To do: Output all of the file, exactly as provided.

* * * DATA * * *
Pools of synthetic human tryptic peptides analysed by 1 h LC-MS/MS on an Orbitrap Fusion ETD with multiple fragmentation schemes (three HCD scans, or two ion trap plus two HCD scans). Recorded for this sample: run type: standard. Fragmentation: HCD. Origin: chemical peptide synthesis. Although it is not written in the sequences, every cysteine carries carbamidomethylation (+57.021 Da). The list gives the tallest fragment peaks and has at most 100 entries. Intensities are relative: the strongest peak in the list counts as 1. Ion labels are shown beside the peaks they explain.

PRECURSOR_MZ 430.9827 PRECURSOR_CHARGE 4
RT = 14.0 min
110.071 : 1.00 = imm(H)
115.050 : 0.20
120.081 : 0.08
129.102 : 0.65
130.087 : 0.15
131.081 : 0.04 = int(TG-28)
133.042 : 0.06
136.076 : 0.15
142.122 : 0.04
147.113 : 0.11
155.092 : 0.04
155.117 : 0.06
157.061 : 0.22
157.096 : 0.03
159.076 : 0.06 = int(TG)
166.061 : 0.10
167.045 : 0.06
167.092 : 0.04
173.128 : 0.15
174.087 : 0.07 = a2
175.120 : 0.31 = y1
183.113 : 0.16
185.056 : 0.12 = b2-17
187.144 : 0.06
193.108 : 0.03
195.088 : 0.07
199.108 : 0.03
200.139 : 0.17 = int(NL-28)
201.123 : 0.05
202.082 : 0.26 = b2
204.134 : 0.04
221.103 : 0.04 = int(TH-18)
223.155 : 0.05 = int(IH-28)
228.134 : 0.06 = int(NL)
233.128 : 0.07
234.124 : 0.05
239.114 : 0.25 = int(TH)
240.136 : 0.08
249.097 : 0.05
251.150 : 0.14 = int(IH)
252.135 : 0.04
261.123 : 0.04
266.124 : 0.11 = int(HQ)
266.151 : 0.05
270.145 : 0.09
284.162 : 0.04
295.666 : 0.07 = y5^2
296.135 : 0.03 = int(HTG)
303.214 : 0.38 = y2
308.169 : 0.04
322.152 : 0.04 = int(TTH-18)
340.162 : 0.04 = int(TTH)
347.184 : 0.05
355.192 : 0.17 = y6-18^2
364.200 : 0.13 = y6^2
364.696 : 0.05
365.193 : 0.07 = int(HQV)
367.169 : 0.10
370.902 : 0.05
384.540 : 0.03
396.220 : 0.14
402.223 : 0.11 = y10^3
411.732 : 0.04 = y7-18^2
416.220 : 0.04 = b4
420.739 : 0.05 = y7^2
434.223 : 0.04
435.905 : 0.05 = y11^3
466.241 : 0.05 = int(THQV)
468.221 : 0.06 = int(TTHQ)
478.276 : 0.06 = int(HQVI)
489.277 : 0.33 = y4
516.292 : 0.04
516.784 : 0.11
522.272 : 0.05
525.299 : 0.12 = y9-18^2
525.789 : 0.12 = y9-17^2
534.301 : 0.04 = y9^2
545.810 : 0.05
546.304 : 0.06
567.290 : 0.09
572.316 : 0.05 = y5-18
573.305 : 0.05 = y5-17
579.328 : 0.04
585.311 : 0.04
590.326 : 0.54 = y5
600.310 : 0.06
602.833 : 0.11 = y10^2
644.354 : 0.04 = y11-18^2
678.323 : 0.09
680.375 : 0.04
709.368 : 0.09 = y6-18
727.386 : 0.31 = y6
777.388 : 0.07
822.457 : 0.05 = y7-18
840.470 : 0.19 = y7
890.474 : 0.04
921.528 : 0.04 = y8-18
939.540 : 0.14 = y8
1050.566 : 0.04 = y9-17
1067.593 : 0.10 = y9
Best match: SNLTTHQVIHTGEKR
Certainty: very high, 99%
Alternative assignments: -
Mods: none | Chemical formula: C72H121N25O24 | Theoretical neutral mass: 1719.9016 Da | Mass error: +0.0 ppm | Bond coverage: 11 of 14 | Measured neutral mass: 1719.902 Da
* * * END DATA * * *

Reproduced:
Pools of synthetic human tryptic peptides analysed by 1 h LC-MS/MS on an Orbitrap Fusion ETD with multiple fragmentation schemes (three HCD scans, or two ion trap plus two HCD scans). Recorded for this sample: run type: standard. Fragmentation: HCD. Origin: chemical peptide synthesis. Although it is not written in the sequences, every cysteine carries carbamidomethylation (+57.021 Da). The list gives the tallest fragment peaks and has at most 100 entries. Intensities are relative: the strongest peak in the list counts as 1. Ion labels are shown beside the peaks they explain.

PRECURSOR_MZ 430.9827 PRECURSOR_CHARGE 4
RT = 14.0 min
110.071 : 1.00 = imm(H)
115.050 : 0.20
120.081 : 0.08
129.102 : 0.65
130.087 : 0.15
131.081 : 0.04 = int(TG-28)
133.042 : 0.06
136.076 : 0.15
142.122 : 0.04
147.113 : 0.11
155.092 : 0.04
155.117 : 0.06
157.061 : 0.22
157.096 : 0.03
159.076 : 0.06 = int(TG)
166.061 : 0.10
167.045 : 0.06
167.092 : 0.04
173.128 : 0.15
174.087 : 0.07 = a2
175.120 : 0.31 = y1
183.113 : 0.16
185.056 : 0.12 = b2-17
187.144 : 0.06
193.108 : 0.03
195.088 : 0.07
199.108 : 0.03
200.139 : 0.17 = int(NL-28)
201.123 : 0.05
202.082 : 0.26 = b2
204.134 : 0.04
221.103 : 0.04 = int(TH-18)
223.155 : 0.05 = int(IH-28)
228.134 : 0.06 = int(NL)
233.128 : 0.07
234.124 : 0.05
239.114 : 0.25 = int(TH)
240.136 : 0.08
249.097 : 0.05
251.150 : 0.14 = int(IH)
252.135 : 0.04
261.123 : 0.04
266.124 : 0.11 = int(HQ)
266.151 : 0.05
270.145 : 0.09
284.162 : 0.04
295.666 : 0.07 = y5^2
296.135 : 0.03 = int(HTG)
303.214 : 0.38 = y2
308.169 : 0.04
322.152 : 0.04 = int(TTH-18)
340.162 : 0.04 = int(TTH)
347.184 : 0.05
355.192 : 0.17 = y6-18^2
364.200 : 0.13 = y6^2
364.696 : 0.05
365.193 : 0.07 = int(HQV)
367.169 : 0.10
370.902 : 0.05
384.540 : 0.03
396.220 : 0.14
402.223 : 0.11 = y10^3
411.732 : 0.04 = y7-18^2
416.220 : 0.04 = b4
420.739 : 0.05 = y7^2
434.223 : 0.04
435.905 : 0.05 = y11^3
466.241 : 0.05 = int(THQV)
468.221 : 0.06 = int(TTHQ)
478.276 : 0.06 = int(HQVI)
489.277 : 0.33 = y4
516.292 : 0.04
516.784 : 0.11
522.272 : 0.05
525.299 : 0.12 = y9-18^2
525.789 : 0.12 = y9-17^2
534.301 : 0.04 = y9^2
545.810 : 0.05
546.304 : 0.06
567.290 : 0.09
572.316 : 0.05 = y5-18
573.305 : 0.05 = y5-17
579.328 : 0.04
585.311 : 0.04
590.326 : 0.54 = y5
600.310 : 0.06
602.833 : 0.11 = y10^2
644.354 : 0.04 = y11-18^2
678.323 : 0.09
680.375 : 0.04
709.368 : 0.09 = y6-18
727.386 : 0.31 = y6
777.388 : 0.07
822.457 : 0.05 = y7-18
840.470 : 0.19 = y7
890.474 : 0.04
921.528 : 0.04 = y8-18
939.540 : 0.14 = y8
1050.566 : 0.04 = y9-17
1067.593 : 0.10 = y9
Best match: SNLTTHQVIHTGEKR
Certainty: very high, 99%
Alternative assignments: -
Mods: none | Chemical formula: C72H121N25O24 | Theoretical neutral mass: 1719.9016 Da | Mass error: +0.0 ppm | Bond coverage: 11 of 14 | Measured neutral mass: 1719.902 Da